Mona Shield Payne / Special to the Home News
Tuesday, Jan. 13, 2009 | 4:27 p.m.
Join the class
The Junior Master Gardeners program at the University of Nevada Cooperative Extension is accepting registrations for the spring semester beginning Feb. 5 The class meets twice monthly in the morning and is geared to provide hands-on learning about science to home-schooled students ages 7 to 12. The cost for each semester is $15. Those interested are encouraged to register as soon as possible as enrollment is limited.
For more information or to register call coordinator Karyn Johnson at 257-5523 or e-mail firstname.lastname@example.org.
A sweet aroma filled the room while the small group of students filled out a measurement conversion math worksheet.
On a counter in the small classroom at the University of Nevada Cooperative Extension in Silverado, the variety of apples the students had just peeled and cut simmered in a pot.
The lesson for Thursday's meeting of the students in the extension's Junior Master Gardener program was on Johnny Appleseed and the making of apple slop (a less refined version of apple sauce).
Many of the 7-to 12-year-olds in the program were accompanied by their moms and their younger siblings as the day's event not only included learning about apples, but also an awards ceremony to recognize accomplishments during the previous semester.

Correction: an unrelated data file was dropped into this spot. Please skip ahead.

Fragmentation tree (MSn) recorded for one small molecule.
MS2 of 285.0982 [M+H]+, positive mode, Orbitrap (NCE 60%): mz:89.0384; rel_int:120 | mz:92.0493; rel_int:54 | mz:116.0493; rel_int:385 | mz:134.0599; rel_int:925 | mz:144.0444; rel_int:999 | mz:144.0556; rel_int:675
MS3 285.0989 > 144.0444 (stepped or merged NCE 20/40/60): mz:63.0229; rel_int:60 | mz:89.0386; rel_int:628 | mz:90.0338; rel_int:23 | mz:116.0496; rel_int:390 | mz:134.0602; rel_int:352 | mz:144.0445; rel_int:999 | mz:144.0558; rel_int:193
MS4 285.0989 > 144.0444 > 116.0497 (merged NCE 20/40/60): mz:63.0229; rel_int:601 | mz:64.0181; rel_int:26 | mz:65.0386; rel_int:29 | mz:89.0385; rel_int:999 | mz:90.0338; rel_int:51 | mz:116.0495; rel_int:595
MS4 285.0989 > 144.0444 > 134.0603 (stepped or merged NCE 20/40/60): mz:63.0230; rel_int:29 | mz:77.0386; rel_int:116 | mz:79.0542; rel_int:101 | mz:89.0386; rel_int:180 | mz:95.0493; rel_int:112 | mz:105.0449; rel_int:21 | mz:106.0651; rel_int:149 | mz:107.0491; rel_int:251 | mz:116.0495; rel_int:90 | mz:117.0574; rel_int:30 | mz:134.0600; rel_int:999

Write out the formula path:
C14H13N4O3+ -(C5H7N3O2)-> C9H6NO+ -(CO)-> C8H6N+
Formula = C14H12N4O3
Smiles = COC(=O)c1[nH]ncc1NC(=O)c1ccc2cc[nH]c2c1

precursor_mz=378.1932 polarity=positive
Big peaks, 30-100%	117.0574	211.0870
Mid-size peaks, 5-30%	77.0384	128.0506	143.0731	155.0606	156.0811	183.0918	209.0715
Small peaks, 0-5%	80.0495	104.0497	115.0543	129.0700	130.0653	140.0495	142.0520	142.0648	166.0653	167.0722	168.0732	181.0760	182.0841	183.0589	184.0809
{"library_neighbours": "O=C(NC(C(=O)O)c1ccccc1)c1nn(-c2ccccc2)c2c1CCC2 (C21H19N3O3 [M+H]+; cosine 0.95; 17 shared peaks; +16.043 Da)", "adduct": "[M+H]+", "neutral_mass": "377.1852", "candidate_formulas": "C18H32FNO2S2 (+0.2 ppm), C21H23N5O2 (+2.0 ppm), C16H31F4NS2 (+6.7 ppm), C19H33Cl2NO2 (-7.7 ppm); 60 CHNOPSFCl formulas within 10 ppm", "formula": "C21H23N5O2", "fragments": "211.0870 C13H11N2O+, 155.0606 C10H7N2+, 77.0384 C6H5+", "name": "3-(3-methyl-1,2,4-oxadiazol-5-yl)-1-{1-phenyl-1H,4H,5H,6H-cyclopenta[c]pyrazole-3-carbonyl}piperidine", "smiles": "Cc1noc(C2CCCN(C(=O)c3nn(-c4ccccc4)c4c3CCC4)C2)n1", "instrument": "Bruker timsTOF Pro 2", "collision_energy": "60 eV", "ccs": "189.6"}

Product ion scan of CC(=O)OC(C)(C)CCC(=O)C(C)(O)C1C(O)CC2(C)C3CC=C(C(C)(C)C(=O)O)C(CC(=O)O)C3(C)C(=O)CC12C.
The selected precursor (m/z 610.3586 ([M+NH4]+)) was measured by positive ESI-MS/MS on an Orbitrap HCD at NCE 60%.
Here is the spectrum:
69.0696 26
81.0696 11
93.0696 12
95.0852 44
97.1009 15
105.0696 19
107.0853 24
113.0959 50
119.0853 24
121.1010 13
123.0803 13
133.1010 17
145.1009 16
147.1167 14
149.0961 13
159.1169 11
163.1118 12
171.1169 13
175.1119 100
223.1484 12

Each student who completed one or both chapters covered by the program in the fall was given a certificate and a pin.
Karyn Johnson, the coordinator of the program, said the twice-monthly class gives its students, who are all home schooled, a chance for hands-on learning about science and more specifically, the environment. It adds to the activities they do at home, she said.
While the apples continued to simmer, the five out of seven classmates who were present that day wondered outside to see how their plants were growing and how the worms in the extension's compost wagon were getting along.
Johnson said classes are held outside as often as weather permits and discussion topics will include the weather, insects, plant growth and composting.
Frankie Simpson, 7 who recently joined the class, said she has enjoyed herself so far.
"I've learned how to keep our bodies healthy and how to keep the earth healthy," she said.
Her classmate Camden Bennett, 10, will soon finish the two-year program after having already completed three semesters.
She recalled a project she enjoyed in which the students converted a clear film container into a bug catcher by drilling holes in it and sticking tubes in the holes. She said they put gauze over the inside openings of the tubes and then used the contraptions to catch bugs by sucking on the tube and pulling the insects into the container.
"This one guy sucked up a worm," she said.
She said she has also enjoyed the projects where the students plant seeds.
Class instructor and parent DeAnna McBrayer praised the hands-on methodology used in the program.
"They remember it better because they've lived it," she said. "It contributes so much more than a book or worksheet or any school classroom could."
Ashley Livingston can be reached at 990-8925 or email@example.com.